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NAME

     socket — kernel socket interface

SYNOPSIS

     #include <sys/socket.h>
     #include <sys/socketvar.h>

     int
     sobind(struct socket *so, struct sockaddr *nam, struct thread *td);

     void
     soclose(struct socket *so);

     int
     soconnect(struct socket *so, struct sockaddr *nam, struct thread *td);

     int
     socreate(int dom, struct socket **aso, int type, int proto, struct ucred *cred,
         struct thread *td);

     int
     sogetopt(struct socket *so, struct sockopt *sopt);

     int
     soreceive(struct socket *so, struct sockaddr **psa, struct uio *uio, struct mbuf **mp0,
         struct mbuf **controlp, int *flagsp);

     int
     sosetopt(struct socket *so, struct sockopt *sopt);

     int
     sosend(struct socket *so, struct sockaddr *addr, struct uio *uio, struct mbuf *top,
         struct mbuf *control, int flags, struct thread *td);

     int
     soshutdown(struct socket *so, int how);

DESCRIPTION

     The kernel socket programming interface permits in-kernel consumers to interact with local
     and network socket objects in a manner similar to that permitted using the socket(2) user
     API.  These interfaces are appropriate for use by distributed file systems and other
     network-aware kernel services.  While the user API operates on file descriptors, the kernel
     interfaces operate directly on struct socket pointers.

     Except where otherwise indicated, socket functions may sleep, and are not appropriate for
     use in an ithread(9) context or while holding non-sleepable kernel locks.

   Creating and Destroying Sockets
     A new socket may be created using socreate().  As with socket(2), arguments specify the
     requested domain, type, and protocol via dom, type, and proto.  The socket is returned via
     aso on success.  In addition, the credential used to authorize operations associated with
     the socket will be passed via cred (and will be cached for the lifetime of the socket), and
     the thread performing the operation via td.  Warning: authorization of the socket creation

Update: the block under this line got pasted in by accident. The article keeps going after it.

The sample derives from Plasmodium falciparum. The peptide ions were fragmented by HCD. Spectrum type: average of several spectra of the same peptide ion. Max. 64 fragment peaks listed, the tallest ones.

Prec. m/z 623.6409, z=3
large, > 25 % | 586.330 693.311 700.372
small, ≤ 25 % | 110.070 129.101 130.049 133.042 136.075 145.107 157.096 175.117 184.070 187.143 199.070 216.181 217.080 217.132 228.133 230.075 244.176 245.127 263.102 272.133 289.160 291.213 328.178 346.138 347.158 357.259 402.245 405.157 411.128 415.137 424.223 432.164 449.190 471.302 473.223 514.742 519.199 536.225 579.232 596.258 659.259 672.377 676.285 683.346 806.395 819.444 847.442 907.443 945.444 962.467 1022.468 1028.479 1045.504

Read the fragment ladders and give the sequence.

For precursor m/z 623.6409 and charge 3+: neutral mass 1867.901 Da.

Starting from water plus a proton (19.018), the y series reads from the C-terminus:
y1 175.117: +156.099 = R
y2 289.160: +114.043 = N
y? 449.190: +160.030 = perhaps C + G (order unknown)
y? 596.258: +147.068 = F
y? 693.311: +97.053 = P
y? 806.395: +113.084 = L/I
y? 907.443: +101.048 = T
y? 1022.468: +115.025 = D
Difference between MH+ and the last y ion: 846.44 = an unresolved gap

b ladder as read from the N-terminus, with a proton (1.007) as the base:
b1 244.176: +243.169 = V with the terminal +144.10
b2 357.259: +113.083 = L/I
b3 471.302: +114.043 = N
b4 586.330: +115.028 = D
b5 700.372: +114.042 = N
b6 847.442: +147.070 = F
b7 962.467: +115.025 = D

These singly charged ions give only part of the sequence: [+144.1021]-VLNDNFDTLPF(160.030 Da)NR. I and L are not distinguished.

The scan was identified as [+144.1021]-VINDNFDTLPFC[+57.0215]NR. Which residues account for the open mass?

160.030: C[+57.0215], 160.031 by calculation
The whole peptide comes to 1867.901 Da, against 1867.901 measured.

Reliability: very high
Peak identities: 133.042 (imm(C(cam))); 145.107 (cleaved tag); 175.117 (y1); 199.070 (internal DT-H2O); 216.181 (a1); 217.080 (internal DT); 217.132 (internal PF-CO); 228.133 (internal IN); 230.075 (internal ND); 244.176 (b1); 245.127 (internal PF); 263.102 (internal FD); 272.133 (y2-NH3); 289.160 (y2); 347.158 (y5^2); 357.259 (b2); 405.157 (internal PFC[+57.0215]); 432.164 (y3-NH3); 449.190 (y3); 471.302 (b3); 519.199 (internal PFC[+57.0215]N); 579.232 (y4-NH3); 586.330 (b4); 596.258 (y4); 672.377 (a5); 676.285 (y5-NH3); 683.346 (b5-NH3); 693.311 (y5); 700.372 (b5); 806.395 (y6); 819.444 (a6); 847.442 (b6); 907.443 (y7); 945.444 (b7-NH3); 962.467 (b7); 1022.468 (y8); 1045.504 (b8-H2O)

operation will be performed using the thread credential for some protocols (such as raw
     sockets).

     Sockets may be closed and freed using soclose(), which has similar semantics to close(2).

   Connections and Addresses
     The sobind() function is equivalent to the bind(2) system call, and binds the socket so to
     the address nam.  The operation would be authorized using the credential on thread td.

     The soconnect() function is equivalent to the connect(2) system call, and initiates a
     connection on the socket so to the address nam.  The operation will be authorized using the
     credential on thread td.  Unlike the user system call, soconnect() returns immediately; the
     caller may msleep(9) on so->so_timeo while holding the socket mutex and waiting for the
     SS_ISCONNECTING flag to clear or so->so_error to become non-zero.  If soconnect() fails, the
     caller must manually clear the SS_ISCONNECTING flag.

     The soshutdown() function is equivalent to the shutdown(2) system call, and causes part or
     all of a connection on a socket to be closed down.

   Socket Options
     The sogetopt() function is equivalent to the getsockopt(2) system call, and retrieves a
     socket option on socket so.  The sosetopt() function is equivalent to the setsockopt(2)
     system call, and sets a socket option on socket so.

     The second argument in both sogetopt() and sosetopt() is the sopt pointer to a struct sopt
     describing the socket option operation.  The caller-allocated structure must be zeroed, and